matricula-online – Matrikelbücher online – Church registers online

matricula-online – Matrikelbücher online – Church registers online, commented by Andrea Rzihacek (IMAF)

Link: [02. 05. 2013]

„Matricula. Church registers online“ is a digitization of church registers from parishes and religious communities in Austria and Germany. It was initiated by “ICARUS - International Centre for Archival Research”, an association of archives from 23 European states and Canada. In a first pilot phase it provides digitized images of church registers from catholic parishes in Lower Austria (Diözesanarchiv St. Pölten), Upper Austria (Oberösterreichisches Landesarchiv), Vienna (Erzdiözese Wien), the catholic dioceses of Passau and Hildesheim, the protestant churches of Rhineland, Kurhessen-Waldeck and the Evangelical Central Archive in Berlin. Some of the registers go back to the early 17th century (individual volumes even further), the years before World War II (in some cases 1939) marking the final period covered by the project. Matricula-online aims at providing easy access to scanned individual volumes of church registers as one of the main sources for personal data that have always been widely used by historians and genealogists alike. For each volume of a parish the category (christenings, weddings, deaths), the time-span covered and the archival shelf-mark are given. The website offers useful links to other online-collections of church registers in the province of Vorarlberg (Austria) and in the Czech Republic.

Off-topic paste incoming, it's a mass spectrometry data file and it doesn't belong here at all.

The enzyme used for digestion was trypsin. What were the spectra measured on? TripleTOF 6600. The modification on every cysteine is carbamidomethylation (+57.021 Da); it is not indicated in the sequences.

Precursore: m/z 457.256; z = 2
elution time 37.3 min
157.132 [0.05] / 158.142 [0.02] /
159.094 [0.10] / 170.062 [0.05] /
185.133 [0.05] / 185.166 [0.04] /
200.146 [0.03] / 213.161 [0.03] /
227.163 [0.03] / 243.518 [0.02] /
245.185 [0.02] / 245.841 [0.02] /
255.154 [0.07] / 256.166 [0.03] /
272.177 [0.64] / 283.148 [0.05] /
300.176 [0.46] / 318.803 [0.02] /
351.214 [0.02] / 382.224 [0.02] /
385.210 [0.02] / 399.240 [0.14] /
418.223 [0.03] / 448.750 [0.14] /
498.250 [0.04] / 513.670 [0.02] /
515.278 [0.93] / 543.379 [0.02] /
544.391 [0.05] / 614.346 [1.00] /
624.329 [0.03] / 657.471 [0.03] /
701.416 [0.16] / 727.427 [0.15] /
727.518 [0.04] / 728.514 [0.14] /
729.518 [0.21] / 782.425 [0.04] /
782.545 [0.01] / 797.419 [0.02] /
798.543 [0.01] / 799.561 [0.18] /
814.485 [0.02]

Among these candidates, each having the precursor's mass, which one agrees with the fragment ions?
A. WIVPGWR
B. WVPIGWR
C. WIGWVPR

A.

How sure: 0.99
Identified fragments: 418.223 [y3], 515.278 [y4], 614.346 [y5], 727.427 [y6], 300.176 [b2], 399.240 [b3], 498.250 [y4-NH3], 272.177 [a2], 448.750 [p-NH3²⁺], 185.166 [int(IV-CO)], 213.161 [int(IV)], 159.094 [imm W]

The website of matricula-online, which comes in German and English, has been processed by Diözesanarchiv St. Pölten since September 2009. The individual archives and institutions that supply metadata and images are identified as copyright-holders. The project ist still in its pilot phase with continuous additions to the database and updating

Navigation is kept simple and straightforward. After having identified a specific parish in one of the alphabetical lists of place names of a respective diocesis, all still extant registers of this parish, which can be chosen according to the category of register and period of time, are available to view. There is the possibility to either leaf through the scanned pages of a whole volume or to navigate to a specific page, although not to specific dates or names. Images may be viewed, enlarged, adjusted, but not printed. Requests for reproductions from the registers must be addressed to the respective archives or can be mailed to ICARUS and will then be passed on to the archives.

There is no possibility for the user to annotate, correct or add to the material directly, it is possible, however, to contact ICARUS via e-mail.